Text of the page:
Leon is a 45-year-old postal employee who was evaluated at a clinic specializing in the treatment of depression. He claims to have felt constantly depressed since the first grade, without a period of “normal” mood for more than a few days at a time. His depression has been accompanied by lethargy, little or no interest or pleasure in anything, trouble concentrating, and feelings of inadequacy, pessimism, and resentfulness. His only periods of normal mood occur when he is home alone, listening to music or watching TV.
On further questioning, Leon reveals that he cannot ever remember feeling comfortable socially. Even before kindergarten, if he was asked to speak in front of a group of his parents' friends, his mind would “go blank.” He felt overwhelming anxiety at children's social functions, such as birthday parties, which he either avoided or, if he went, attended in total silence. He could answer questions in class only if he wrote down the answers in advance; even then, he frequently mumbled and couldn't get the answer out. He met new children with his eyes lowered, fearing their scrutiny, expecting to feel humiliated and embarrassed. He was convinced that everyone around him thought he was “dumb” or “a jerk.”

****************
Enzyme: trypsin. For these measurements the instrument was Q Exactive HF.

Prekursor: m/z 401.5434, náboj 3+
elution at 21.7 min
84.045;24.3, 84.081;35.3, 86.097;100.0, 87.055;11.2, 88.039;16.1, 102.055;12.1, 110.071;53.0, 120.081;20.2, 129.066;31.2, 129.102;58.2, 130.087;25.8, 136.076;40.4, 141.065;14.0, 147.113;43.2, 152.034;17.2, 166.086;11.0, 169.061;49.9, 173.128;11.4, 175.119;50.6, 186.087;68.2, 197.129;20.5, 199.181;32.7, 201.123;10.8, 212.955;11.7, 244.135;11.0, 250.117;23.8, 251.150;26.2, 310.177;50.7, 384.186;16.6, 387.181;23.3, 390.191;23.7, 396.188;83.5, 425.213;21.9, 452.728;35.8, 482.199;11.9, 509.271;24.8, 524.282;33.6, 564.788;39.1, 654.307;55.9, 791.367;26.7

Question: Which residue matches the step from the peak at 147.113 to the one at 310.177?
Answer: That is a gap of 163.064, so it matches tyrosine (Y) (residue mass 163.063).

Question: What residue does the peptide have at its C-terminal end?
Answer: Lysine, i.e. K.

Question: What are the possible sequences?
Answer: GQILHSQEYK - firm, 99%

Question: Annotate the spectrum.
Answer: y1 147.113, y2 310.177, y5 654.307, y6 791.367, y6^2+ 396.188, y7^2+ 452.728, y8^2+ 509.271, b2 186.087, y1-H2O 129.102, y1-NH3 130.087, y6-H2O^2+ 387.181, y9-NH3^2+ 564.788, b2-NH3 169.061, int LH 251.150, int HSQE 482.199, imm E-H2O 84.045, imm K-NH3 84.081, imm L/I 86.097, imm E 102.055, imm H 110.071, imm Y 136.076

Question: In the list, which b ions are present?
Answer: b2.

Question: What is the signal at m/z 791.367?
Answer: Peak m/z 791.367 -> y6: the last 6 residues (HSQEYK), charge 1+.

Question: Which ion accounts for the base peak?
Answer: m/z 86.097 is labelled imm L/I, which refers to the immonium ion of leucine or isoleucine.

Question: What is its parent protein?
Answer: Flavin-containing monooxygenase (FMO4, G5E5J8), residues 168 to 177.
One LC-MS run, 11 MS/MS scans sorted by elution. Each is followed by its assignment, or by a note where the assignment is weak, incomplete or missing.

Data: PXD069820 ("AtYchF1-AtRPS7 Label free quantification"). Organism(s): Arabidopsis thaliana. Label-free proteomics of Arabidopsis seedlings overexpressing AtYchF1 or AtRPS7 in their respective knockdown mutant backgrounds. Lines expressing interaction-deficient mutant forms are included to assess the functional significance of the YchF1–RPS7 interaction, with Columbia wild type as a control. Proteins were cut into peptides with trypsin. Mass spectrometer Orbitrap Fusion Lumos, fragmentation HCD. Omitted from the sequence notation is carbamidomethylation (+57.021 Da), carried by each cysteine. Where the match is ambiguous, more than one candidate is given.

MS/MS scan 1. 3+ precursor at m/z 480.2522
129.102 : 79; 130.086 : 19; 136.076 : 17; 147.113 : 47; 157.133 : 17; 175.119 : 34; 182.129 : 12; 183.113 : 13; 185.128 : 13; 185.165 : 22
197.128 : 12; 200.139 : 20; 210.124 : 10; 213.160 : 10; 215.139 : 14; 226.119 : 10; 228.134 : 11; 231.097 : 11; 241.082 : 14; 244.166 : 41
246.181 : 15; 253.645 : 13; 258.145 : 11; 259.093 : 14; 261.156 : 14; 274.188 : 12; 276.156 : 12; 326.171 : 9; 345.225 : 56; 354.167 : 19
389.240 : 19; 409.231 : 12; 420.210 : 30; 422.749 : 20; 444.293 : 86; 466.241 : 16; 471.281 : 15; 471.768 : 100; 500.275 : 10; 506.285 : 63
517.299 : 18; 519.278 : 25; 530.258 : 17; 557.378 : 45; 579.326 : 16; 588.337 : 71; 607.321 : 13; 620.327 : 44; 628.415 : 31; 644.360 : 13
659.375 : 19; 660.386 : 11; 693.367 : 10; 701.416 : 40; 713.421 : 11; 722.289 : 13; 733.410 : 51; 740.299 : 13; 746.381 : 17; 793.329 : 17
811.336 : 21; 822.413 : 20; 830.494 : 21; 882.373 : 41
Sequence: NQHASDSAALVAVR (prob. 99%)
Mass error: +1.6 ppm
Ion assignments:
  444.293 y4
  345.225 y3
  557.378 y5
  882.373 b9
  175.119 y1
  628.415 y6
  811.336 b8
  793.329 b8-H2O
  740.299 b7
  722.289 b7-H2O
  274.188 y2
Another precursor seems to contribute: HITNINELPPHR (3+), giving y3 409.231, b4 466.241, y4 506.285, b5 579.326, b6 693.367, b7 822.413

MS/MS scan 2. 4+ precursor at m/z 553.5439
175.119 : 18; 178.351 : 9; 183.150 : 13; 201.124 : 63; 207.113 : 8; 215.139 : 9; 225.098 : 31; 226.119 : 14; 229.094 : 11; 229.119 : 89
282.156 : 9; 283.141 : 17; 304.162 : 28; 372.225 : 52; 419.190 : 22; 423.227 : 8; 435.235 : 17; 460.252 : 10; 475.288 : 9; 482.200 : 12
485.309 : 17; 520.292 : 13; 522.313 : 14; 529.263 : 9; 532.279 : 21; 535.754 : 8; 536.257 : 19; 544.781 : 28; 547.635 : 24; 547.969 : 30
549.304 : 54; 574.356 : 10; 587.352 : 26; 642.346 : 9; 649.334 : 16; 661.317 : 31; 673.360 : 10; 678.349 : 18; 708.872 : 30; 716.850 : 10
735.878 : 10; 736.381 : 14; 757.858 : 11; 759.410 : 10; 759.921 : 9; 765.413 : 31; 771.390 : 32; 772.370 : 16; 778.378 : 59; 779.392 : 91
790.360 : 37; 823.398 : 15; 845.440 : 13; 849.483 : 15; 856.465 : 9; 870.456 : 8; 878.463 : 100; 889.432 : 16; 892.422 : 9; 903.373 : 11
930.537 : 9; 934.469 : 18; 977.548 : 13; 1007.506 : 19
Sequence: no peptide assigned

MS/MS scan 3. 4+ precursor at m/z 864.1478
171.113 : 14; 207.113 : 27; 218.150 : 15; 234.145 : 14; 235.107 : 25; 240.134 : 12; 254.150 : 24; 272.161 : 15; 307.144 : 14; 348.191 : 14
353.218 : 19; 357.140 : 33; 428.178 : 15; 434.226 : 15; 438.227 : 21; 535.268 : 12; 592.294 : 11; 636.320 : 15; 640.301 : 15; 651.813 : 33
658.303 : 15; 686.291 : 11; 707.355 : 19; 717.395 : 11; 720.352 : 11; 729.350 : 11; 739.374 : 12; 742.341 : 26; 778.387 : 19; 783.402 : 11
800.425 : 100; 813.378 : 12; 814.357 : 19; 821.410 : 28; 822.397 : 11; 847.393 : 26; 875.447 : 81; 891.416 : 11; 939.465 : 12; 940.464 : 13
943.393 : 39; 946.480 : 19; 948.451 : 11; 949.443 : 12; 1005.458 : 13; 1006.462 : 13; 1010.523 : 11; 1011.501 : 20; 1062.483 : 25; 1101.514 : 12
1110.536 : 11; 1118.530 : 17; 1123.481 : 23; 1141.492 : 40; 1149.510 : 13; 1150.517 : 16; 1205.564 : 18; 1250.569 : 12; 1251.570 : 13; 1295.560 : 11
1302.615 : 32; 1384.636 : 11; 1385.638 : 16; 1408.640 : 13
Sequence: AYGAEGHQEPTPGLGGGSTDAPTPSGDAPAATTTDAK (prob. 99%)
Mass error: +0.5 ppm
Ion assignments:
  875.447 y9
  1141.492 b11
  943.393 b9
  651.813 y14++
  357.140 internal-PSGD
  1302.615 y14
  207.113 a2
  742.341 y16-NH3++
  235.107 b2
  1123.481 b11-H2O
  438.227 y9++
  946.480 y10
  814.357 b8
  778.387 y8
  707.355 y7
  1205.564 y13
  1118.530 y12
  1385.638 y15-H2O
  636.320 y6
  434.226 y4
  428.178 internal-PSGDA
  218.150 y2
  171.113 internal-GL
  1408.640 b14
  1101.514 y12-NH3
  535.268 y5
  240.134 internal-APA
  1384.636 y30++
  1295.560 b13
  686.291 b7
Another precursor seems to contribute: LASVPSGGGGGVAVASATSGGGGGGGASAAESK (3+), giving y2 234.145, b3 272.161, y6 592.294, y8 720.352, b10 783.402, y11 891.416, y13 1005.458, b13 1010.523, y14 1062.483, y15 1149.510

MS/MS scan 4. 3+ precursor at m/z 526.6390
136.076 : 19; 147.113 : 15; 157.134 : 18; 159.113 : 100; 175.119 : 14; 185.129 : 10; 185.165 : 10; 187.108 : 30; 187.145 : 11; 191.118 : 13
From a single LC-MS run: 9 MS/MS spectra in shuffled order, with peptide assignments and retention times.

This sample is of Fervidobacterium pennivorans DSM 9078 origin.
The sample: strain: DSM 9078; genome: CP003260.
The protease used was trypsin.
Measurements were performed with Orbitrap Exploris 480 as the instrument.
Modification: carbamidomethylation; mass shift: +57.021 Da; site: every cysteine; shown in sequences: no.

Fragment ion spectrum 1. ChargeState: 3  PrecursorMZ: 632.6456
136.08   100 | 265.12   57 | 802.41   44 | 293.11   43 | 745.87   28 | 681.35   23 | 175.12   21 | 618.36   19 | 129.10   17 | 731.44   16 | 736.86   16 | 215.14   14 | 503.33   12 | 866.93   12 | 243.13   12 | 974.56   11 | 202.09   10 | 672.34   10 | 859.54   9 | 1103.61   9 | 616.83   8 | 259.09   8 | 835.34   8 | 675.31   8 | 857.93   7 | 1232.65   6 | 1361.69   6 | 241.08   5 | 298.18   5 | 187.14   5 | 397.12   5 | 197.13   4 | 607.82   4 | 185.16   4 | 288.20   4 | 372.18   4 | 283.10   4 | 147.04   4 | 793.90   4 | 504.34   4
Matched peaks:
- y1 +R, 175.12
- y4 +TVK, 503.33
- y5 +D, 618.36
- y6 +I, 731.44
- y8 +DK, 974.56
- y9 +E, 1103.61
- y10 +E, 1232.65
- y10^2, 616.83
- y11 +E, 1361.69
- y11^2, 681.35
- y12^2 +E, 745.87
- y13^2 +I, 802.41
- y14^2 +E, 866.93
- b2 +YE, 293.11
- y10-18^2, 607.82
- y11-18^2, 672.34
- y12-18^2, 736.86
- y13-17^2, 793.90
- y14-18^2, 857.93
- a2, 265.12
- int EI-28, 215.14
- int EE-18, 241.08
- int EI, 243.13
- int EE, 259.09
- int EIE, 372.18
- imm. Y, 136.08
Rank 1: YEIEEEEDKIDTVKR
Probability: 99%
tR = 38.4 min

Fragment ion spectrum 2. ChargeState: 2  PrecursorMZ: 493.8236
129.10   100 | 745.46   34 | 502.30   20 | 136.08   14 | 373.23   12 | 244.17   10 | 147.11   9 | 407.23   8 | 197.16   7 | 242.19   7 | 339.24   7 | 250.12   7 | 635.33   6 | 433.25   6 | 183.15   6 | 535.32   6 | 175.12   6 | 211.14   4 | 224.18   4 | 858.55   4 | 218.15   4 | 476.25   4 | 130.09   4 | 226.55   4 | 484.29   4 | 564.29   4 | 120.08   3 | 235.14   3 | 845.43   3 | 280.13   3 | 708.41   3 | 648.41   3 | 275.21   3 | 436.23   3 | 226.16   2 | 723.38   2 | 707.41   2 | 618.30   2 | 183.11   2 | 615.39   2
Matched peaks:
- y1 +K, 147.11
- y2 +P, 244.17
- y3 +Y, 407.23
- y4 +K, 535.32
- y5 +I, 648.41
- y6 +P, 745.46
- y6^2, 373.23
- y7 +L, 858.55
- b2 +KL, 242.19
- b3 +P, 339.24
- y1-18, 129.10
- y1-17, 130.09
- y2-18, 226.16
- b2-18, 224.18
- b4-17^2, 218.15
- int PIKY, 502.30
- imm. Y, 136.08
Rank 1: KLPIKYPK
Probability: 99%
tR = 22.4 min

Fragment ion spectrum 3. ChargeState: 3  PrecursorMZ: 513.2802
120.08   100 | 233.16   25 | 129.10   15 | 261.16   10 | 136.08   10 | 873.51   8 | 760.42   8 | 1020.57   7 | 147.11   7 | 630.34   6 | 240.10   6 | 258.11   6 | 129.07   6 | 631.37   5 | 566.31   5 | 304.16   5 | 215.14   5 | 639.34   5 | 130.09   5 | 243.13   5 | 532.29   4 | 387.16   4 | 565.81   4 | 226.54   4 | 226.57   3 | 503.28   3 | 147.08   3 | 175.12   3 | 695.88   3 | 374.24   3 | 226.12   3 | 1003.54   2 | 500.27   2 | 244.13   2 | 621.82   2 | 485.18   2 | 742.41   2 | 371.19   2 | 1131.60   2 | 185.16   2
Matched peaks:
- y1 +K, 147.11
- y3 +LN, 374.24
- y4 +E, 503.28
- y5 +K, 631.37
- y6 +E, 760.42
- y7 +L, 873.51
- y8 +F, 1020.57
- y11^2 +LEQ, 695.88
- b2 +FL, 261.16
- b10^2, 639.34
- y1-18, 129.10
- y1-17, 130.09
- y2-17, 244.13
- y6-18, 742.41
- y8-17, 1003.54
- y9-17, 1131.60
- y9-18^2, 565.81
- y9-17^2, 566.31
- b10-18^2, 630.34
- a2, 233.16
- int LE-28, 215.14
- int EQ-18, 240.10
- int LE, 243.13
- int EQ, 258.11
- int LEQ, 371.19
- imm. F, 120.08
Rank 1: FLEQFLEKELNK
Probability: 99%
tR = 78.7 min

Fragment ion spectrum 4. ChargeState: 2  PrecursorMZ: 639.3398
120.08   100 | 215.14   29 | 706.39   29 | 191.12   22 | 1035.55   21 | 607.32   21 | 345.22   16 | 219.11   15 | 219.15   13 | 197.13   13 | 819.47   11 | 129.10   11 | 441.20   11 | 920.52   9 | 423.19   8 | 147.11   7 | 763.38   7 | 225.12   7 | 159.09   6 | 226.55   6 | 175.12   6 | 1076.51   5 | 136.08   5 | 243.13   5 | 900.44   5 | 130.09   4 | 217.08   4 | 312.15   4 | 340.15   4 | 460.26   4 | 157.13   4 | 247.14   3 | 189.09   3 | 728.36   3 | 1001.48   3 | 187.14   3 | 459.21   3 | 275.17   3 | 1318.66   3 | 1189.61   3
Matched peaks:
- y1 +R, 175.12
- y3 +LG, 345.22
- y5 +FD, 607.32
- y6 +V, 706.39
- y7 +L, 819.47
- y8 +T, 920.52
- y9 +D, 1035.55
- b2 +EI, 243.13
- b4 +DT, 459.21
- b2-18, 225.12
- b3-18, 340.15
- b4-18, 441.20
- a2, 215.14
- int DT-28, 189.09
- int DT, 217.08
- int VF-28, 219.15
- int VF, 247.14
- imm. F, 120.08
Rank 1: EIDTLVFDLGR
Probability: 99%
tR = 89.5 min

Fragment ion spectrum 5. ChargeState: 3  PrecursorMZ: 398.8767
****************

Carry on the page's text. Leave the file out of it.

As he grew up, Leon had a couple of neighborhood playmates, but he never had a “best friend.” His school grades were good, but suffered when oral classroom participation was expected. As a teenager he was terrified of girls, and to this day has never gone on a date or even asked a girl for a date. This bothers him, although he is so often depressed that he feels he has little energy or interest in dating.
Leon attended college and did well for a while, then dropped out as his grades slipped. He remained very self-conscious and “terrified” of meeting strangers. He had trouble finding a job because he was unable to answer questions in interviews. He worked at a few jobs for which only a written test was required. He passed a Civil Service exam at age 24, and was offered a job in the post office on the evening shift. He enjoyed this job as it involved little contact with others. He was offered, but refused, several promotions because he feared the social pressures. Although by now he supervises a number of employees, he still finds it difficult to give instructions, even to people he has known for years. He has no friends and avoids all invitations to socialize with co-workers. During the past several years, he has tried several therapies to help him get over his “shyness” and depression.